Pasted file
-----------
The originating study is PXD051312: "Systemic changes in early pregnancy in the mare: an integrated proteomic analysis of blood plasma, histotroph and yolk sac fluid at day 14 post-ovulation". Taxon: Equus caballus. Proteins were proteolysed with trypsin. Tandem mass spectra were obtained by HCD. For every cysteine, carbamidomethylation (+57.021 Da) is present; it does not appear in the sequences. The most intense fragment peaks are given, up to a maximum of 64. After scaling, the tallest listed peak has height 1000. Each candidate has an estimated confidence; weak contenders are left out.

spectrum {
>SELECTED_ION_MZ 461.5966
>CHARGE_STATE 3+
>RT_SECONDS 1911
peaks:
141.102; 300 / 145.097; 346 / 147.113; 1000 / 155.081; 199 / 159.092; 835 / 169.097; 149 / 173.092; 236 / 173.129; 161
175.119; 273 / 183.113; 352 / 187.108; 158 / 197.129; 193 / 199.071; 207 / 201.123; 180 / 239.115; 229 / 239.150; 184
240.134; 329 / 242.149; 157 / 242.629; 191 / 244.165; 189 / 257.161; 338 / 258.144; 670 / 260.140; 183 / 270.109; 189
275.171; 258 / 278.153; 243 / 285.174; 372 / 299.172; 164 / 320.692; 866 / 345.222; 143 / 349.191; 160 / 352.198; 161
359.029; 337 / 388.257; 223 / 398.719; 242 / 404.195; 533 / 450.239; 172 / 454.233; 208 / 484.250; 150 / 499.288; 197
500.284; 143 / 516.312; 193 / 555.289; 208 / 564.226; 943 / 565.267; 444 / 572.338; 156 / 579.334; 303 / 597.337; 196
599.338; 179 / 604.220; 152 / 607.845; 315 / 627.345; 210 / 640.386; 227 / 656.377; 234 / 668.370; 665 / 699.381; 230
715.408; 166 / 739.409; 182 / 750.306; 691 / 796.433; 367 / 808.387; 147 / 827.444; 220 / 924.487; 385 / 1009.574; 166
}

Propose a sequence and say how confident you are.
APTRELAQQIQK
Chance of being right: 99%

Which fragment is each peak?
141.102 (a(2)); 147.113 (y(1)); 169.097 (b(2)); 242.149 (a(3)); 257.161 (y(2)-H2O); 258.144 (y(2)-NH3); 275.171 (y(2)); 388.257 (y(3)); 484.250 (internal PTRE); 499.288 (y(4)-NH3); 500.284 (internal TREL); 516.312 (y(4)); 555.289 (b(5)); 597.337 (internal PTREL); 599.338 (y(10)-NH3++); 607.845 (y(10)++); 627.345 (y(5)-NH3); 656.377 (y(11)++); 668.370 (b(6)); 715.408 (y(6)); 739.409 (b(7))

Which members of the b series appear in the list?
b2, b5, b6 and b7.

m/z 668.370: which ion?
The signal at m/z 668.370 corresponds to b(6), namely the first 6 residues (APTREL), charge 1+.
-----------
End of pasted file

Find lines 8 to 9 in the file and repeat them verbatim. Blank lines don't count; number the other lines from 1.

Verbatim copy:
175.119; 273 / 183.113; 352 / 187.108; 158 / 197.129; 193 / 199.071; 207 / 201.123; 180 / 239.115; 229 / 239.150; 184
240.134; 329 / 242.149; 157 / 242.629; 191 / 244.165; 189 / 257.161; 338 / 258.144; 670 / 260.140; 183 / 270.109; 189